Realism in the Middle East
The Arab-Israeli conflict defies solution. It is time the West recognised that the differences are irreconcilable -- and the sooner the better
President Obama's latest attempt to cajole Israel and the Palestinian Authority into reaching a historic peace accord has floundered. Predictably, the blame game has now begun.
Adding a new twist to the familiar script of failure in Middle East diplomacy, this time the US administration has chosen to join its European allies' instinctive reaction of pointing the finger at Jerusalem, while Israel has publicly blamed the US Secretary of State John Kerry.
Each attempt no doubt has its peculiar qualities — the usual mixture of bad timing, clash of personalities and outside imponderables that make each round of failed peacemaking the stuff of lectures, essays, memoirs and recriminations.
Yet they all have much in common. For once one has replaced names or dates — US special envoy Martin Indyk for George Mitchell, 2008 for 2014 — the dynamics, stumbling blocks and predictable negative outcomes are the same.
Western diplomats, who seem keener than anyone else involved — Israelis and Palestinians included — to bring an end to this conflict, should ask the reason why. Why does peace remain elusive?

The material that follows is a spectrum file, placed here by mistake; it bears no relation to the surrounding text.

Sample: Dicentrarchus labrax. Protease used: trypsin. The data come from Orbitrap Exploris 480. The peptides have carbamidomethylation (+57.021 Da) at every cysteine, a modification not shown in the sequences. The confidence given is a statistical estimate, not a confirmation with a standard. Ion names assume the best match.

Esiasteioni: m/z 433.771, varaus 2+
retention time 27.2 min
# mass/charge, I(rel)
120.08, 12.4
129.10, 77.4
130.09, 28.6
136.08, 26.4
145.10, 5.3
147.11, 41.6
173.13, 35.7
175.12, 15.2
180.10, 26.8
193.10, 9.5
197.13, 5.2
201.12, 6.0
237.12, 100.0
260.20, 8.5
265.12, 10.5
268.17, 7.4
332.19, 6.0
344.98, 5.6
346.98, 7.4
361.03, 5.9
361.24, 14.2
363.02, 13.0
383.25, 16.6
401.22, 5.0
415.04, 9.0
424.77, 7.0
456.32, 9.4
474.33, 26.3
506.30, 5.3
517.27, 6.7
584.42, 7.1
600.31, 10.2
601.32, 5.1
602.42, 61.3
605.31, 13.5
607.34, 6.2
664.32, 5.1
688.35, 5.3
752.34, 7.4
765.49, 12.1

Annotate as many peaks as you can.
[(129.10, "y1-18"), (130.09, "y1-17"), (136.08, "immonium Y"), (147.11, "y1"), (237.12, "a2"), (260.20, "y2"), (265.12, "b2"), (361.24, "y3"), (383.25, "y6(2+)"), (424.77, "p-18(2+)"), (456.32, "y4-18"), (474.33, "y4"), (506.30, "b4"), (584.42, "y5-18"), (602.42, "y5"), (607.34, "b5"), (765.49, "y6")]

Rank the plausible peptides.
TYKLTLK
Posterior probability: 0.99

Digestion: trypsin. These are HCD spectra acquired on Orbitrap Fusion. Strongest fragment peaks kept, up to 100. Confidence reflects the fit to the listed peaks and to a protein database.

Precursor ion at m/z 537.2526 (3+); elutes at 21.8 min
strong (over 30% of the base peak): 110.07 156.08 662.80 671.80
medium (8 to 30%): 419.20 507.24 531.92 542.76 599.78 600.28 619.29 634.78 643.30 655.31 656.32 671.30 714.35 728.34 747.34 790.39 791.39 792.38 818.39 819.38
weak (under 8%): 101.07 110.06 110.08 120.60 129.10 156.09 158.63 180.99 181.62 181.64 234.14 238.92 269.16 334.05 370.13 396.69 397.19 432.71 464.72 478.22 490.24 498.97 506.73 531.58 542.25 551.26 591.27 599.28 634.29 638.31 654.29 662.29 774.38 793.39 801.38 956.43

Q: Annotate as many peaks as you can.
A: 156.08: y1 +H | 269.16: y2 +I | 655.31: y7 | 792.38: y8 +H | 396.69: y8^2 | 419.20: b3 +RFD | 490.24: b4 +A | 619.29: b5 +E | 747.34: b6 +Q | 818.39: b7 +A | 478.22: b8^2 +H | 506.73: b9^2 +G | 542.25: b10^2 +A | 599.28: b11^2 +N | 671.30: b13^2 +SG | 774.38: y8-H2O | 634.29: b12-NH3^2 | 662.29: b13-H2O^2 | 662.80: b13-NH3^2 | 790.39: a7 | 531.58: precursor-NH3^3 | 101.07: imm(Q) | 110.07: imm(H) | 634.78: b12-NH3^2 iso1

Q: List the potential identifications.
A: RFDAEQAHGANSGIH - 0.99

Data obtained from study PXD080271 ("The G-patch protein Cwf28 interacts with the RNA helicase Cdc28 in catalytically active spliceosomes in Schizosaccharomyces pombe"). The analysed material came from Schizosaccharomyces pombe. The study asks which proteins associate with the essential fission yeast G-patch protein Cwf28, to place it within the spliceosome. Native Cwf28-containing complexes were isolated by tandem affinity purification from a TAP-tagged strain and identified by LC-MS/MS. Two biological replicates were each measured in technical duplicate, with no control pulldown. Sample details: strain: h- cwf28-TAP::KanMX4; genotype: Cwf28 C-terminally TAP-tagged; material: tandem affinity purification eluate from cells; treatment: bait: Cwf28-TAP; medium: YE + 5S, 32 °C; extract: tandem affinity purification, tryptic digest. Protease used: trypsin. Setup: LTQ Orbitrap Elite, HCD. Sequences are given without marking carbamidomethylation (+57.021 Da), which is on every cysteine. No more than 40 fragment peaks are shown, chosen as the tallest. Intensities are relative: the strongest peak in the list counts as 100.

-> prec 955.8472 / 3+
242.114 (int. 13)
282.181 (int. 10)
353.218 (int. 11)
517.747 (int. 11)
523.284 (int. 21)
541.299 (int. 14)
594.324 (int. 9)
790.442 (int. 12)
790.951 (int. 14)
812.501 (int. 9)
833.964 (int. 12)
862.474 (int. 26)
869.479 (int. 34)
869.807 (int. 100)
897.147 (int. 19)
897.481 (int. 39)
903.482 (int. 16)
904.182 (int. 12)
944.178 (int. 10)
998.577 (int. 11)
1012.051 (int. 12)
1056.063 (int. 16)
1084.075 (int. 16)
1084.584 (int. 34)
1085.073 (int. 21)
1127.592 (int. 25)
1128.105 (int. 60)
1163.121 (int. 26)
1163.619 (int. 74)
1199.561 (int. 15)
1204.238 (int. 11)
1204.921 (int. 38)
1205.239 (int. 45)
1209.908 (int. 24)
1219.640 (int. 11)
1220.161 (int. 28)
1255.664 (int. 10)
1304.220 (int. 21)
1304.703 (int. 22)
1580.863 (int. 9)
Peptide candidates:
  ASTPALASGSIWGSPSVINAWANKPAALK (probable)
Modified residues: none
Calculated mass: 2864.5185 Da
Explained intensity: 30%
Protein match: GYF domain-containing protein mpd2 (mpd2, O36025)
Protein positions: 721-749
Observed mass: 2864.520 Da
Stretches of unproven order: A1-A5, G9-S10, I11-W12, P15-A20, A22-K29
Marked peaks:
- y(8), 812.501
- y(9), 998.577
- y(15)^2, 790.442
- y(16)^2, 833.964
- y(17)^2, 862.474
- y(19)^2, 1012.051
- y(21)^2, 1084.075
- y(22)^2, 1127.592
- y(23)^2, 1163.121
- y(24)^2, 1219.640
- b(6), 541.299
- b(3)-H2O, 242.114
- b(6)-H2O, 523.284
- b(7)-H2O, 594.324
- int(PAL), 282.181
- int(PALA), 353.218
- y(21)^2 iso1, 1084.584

After all, it is these same diplomats who have insisted for more than 20 years that the contours of a peace deal are known to all and that the two sides always get to a point where they are "closer to a deal than ever before", as John Kerry optimistically said last December, echoing Ehud Olmert's almost identical statement in July 2008.
Funny, we are always so close, but we never get there. And that is part of the problem.
After 20 years of trying to find the perfect point of equilibrium in a complex algorithm of territorial, identity, and religious and material claims, it should be obvious that the peace-process formula has the wrong ingredients. Scientists would readily understand that repeating the same experiment over and over again without changing its elements or their quantities will always yield the same result.
Diplomats seem to miss this point. It is easier to blame "the extremists on both sides" or the craven pressure groups lurking in the shadows; the evils of nationalism or the perils of a fractious coalition; the shadows of the past or the narrative of the victor. Every time, something stands in the way, whose nefarious influence could be removed or mitigated if only x, y or z were altered.
Europeans are fond of blaming America's presumed bias towards Israel, forgetting, conveniently, that their lukewarm, fair-weather friendship for Israel can never replace American security guarantees.
The liberal commentariat loves to go after Israeli hawks — it gives them a chance to let off their subconscious anti-Semitism by variously relabelling the object of their hatred with such anodyne terms as "the Israel lobby", "neocons" and "settlers", while downplaying terrorism, Islamic radicalism and the Arab world's internal dynamics.